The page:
Synonyms

Habitual constipation, atony of the bowel, constipatio, constipatio alvi, obstipatio.

Definition

By constipation is understood a diminution in the frequency of evacuations of the bowels.

General Remarks

Healtlty persons have as a rule one evacuation of the bowels daily. Under normal conditions a movement occurs almost always at about the same time of the day. The cause of this periodicity lies most probably in nervous influences. As mentioned above in the chapter on physiology, the contents of the small intestine are propelled with comparative rapidity. In the large intestine, however, the prochoresis is very slow. The upper rectum and the sigmoid flexure form a reservoir for the storage of the fecal matter. Once in twenty-four hours through certain nervous influences the faeces are carried lower down into the ampulla of the rectum and there is then experienced the desire for defecation. This is accomplished voluntarily by relaxing the sphincter ani and by exercising a moderate pressure with the abdominal walls after more or less deep inspirations. No pain is connected with this act and a rather pleasant sensation is felt after its accomplishment.

Even physiologically there is a great variability in the number of movements. Some persons have normally two or three movements a day all their lifetime, while others have only one evacuation every other day or even every three days. In both instances there may be no abnormal sensations whatever and we are thus forced to consider them as physiological. Constipation, therefore, should signify a condition in which a person has less frequent movements than he has been accustomed to.

In rare instances, however, the number of evacuations remains the same, but their quantity diminishes. Thus a stagnation of fecal matter in the bowels occurs (copros-tasis). This condition is also usually comprised under the head of constipation. The quantity of the daily evacuation of the bowel varies greatly, depending principally upon the diet. A vegetable diet gives voluminous stools, while one consisting mainly of meats produces only a small quantity of fecal matter. The average quantity of fecal matter for twenty-four hours is about 250 c.c. While a marked divergence from the above-mentioned figure must be recognized as pathological, a small decrease of evacuated fecal matter cannot be easily discovered, the more so since, according to Woodward, a considerable quantity of the fecal matter is made up of micro-organisms whose number is apt to vary greatly, even under normal conditions.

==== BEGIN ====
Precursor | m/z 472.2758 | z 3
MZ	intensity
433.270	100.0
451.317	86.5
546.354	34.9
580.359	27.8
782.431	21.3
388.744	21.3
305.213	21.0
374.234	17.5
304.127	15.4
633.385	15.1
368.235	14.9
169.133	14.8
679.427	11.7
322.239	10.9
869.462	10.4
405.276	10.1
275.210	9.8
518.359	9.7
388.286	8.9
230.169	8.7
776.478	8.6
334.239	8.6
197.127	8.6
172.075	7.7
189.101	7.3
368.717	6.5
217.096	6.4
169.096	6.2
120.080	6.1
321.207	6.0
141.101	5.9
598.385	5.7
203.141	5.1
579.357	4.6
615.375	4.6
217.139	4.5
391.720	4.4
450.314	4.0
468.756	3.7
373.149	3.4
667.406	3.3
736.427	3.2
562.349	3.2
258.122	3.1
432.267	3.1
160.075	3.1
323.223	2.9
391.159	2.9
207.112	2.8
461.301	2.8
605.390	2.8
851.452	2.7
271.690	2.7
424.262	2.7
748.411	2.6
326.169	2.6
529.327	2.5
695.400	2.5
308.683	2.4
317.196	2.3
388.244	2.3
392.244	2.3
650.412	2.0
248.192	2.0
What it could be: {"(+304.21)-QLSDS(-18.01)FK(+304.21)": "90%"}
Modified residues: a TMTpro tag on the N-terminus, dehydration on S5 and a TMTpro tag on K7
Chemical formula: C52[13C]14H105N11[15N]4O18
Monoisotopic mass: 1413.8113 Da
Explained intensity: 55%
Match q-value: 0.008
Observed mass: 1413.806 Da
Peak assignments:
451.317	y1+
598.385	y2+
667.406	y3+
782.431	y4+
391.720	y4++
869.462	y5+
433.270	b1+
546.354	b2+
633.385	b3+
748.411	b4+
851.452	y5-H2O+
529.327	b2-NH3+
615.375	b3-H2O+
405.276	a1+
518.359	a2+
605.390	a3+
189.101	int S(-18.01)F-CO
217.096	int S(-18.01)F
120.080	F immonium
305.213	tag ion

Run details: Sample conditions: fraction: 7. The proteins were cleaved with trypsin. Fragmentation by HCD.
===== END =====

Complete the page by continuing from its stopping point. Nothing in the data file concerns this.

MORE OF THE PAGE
Constipation may be due to organic lesions of the bowel (stenosis of the intestine or catarrhal conditions), or may exist without apparent anatomical changes in the intestinal tract, and thus be functional in nature. The latter class alone is dealt with here Inasmuch as in the great majority of these cases of constipation a disturbance in the nervous apparatus of the intestine may be presumed to exist, we discuss constipation in this chapter on intestinal neuroses.